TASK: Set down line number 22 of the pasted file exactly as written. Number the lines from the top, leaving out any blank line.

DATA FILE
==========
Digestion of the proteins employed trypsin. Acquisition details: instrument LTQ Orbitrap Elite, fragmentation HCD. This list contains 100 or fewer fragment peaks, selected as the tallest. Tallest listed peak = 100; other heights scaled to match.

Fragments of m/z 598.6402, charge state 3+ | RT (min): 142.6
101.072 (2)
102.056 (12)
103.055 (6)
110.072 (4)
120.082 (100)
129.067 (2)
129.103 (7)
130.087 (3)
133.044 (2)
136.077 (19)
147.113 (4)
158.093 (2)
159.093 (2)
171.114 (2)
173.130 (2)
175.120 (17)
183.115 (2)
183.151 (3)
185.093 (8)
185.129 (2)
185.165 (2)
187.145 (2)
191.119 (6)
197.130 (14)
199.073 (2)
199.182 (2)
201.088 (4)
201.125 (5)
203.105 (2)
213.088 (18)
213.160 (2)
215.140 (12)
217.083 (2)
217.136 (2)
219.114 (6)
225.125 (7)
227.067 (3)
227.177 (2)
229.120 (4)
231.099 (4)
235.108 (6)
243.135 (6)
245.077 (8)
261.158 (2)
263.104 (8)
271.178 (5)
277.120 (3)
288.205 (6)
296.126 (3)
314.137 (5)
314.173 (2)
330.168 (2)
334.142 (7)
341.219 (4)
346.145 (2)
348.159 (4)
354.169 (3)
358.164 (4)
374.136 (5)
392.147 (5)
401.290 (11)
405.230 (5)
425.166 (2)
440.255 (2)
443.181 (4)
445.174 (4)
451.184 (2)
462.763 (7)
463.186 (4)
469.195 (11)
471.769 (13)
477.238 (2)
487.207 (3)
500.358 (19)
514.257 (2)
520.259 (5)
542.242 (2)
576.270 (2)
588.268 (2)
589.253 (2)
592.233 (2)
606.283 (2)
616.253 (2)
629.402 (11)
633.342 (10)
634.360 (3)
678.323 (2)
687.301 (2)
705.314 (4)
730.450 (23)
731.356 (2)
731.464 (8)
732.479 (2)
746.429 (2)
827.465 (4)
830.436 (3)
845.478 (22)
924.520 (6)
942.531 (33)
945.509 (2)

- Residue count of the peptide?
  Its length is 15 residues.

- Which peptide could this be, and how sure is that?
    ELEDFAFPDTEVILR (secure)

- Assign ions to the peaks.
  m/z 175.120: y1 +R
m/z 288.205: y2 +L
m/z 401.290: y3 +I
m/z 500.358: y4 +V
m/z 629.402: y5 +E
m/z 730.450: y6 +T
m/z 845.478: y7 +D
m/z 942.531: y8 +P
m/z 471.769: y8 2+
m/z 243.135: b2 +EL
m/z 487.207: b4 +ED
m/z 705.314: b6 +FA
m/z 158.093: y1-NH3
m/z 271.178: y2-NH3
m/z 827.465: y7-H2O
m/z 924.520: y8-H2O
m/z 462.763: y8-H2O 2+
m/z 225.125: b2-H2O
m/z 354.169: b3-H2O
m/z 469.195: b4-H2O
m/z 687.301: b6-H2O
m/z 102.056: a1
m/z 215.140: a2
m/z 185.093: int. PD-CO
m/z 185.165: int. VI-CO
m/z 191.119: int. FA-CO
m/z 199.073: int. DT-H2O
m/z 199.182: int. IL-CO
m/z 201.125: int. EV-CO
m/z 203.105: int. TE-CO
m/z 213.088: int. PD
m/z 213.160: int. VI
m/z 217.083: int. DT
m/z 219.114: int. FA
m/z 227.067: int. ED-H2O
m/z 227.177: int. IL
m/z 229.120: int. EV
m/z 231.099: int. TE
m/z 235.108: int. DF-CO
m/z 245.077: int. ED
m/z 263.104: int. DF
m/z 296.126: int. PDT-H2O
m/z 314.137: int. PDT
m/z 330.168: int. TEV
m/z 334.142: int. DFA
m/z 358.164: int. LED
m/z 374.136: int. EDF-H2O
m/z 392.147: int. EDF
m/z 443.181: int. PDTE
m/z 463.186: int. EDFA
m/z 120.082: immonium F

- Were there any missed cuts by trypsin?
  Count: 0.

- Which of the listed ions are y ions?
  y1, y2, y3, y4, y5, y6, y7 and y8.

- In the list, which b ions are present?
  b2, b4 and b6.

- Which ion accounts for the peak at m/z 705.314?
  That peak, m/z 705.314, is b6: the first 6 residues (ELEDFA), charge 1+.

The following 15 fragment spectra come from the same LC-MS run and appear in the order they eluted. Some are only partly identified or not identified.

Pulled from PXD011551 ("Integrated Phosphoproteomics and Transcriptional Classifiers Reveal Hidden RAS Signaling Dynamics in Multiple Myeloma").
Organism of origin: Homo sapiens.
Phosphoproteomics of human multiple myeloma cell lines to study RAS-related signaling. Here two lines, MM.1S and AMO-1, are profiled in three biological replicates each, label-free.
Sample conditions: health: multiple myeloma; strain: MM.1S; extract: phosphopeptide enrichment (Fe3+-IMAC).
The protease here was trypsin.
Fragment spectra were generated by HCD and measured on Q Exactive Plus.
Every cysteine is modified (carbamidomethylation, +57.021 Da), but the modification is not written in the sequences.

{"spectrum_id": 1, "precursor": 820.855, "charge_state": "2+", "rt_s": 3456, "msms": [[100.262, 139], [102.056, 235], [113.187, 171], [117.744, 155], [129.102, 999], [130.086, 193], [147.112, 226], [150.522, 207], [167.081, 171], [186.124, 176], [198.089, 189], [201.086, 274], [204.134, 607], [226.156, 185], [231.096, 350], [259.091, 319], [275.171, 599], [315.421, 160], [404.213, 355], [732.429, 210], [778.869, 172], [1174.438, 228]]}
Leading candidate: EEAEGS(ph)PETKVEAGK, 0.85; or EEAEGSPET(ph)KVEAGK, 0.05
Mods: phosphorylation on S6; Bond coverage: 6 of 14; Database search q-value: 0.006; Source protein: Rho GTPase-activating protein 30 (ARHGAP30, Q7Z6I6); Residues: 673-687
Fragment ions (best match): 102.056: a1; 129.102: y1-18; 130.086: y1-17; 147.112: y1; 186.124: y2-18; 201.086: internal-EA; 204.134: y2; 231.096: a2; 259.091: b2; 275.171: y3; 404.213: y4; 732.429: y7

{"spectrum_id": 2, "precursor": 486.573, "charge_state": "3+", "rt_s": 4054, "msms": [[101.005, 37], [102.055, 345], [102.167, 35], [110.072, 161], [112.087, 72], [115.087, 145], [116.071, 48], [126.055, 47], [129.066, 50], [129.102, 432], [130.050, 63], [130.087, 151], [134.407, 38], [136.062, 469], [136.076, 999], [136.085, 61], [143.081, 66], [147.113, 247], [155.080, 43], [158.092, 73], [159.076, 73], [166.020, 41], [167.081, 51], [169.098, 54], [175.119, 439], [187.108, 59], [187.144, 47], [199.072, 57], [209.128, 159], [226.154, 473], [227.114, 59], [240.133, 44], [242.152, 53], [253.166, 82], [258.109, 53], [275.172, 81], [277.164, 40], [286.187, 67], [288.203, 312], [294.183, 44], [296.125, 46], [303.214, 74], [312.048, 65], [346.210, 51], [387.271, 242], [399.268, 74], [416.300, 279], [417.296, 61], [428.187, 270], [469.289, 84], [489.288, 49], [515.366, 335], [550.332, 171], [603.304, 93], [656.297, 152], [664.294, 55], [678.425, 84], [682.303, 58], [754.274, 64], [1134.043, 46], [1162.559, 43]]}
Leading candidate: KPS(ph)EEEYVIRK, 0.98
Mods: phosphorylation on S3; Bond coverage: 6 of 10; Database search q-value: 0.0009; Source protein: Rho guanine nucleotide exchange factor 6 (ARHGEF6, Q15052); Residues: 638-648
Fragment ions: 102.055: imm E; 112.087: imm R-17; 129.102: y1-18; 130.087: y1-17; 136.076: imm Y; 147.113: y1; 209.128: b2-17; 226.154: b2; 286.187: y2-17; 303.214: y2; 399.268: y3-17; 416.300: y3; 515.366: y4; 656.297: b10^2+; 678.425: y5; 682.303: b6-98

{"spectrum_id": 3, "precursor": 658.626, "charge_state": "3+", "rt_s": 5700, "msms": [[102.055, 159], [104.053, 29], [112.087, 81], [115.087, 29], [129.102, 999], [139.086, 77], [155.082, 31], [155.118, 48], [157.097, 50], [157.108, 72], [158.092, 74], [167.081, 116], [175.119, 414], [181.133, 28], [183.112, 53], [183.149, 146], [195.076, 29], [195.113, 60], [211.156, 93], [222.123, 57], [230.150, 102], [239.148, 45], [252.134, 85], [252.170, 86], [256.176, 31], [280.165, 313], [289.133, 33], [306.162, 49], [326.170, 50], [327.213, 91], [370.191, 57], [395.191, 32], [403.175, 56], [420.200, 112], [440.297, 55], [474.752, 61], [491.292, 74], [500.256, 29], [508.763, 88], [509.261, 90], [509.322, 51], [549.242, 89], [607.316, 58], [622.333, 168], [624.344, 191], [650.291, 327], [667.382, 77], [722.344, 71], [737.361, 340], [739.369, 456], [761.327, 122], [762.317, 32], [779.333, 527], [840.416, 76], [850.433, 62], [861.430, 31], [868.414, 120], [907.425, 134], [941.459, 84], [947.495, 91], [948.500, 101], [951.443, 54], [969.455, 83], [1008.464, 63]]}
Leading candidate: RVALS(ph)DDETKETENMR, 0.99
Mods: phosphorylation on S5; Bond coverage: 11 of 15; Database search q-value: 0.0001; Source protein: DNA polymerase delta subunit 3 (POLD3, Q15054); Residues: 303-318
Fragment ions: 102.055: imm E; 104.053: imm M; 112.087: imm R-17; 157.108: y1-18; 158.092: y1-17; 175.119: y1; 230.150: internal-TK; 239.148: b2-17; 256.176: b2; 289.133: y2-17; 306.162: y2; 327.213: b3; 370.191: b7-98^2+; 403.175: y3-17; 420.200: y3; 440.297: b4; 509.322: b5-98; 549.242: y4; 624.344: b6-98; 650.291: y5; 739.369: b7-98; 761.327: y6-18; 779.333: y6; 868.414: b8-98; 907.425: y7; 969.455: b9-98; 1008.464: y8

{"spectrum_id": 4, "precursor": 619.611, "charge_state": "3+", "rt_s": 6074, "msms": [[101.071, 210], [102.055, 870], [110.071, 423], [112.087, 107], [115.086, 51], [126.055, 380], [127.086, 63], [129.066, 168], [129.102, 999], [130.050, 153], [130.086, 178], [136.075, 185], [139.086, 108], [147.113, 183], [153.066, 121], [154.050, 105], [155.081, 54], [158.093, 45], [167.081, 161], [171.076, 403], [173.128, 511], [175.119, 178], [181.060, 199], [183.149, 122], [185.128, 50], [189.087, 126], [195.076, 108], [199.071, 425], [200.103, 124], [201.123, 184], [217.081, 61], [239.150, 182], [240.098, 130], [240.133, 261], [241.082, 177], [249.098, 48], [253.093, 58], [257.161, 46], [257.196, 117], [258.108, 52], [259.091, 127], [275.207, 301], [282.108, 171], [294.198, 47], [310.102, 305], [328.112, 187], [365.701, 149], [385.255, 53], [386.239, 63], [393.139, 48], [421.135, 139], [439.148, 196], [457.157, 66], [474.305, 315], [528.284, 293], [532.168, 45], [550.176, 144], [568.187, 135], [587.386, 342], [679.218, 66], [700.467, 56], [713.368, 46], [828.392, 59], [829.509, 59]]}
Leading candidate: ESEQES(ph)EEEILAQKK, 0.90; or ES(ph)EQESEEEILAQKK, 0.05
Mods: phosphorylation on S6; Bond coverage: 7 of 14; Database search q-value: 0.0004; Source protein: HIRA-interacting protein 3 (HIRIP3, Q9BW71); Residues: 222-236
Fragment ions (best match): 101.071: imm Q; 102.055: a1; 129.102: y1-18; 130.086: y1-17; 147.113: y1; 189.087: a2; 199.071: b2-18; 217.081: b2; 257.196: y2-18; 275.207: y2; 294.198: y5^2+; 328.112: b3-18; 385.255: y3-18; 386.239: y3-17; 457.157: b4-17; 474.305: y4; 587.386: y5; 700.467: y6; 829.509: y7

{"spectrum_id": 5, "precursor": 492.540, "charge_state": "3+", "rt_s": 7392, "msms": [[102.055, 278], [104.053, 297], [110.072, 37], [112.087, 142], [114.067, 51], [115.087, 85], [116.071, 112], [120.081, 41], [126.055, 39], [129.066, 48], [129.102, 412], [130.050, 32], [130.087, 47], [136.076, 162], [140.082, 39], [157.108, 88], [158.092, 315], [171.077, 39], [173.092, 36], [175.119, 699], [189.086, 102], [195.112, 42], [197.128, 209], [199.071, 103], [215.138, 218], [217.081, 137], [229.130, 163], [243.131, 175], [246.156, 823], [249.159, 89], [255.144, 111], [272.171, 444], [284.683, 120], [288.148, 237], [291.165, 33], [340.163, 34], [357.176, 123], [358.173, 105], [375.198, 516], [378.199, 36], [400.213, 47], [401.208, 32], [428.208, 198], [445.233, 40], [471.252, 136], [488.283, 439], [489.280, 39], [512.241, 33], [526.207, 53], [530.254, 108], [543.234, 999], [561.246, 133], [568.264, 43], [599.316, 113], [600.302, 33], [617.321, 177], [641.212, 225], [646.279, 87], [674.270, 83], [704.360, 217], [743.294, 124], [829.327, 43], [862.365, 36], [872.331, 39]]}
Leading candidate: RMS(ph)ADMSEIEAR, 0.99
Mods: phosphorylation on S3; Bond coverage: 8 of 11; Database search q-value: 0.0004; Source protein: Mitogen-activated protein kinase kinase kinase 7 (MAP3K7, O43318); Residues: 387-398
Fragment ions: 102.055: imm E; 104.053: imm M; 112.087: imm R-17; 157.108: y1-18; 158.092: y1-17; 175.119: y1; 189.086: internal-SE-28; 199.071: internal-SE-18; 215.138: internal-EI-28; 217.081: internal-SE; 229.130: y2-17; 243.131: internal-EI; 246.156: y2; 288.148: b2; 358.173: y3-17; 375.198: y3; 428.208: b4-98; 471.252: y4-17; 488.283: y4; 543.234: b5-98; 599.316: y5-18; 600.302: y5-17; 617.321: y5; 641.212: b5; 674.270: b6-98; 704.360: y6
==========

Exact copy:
185.129 (2)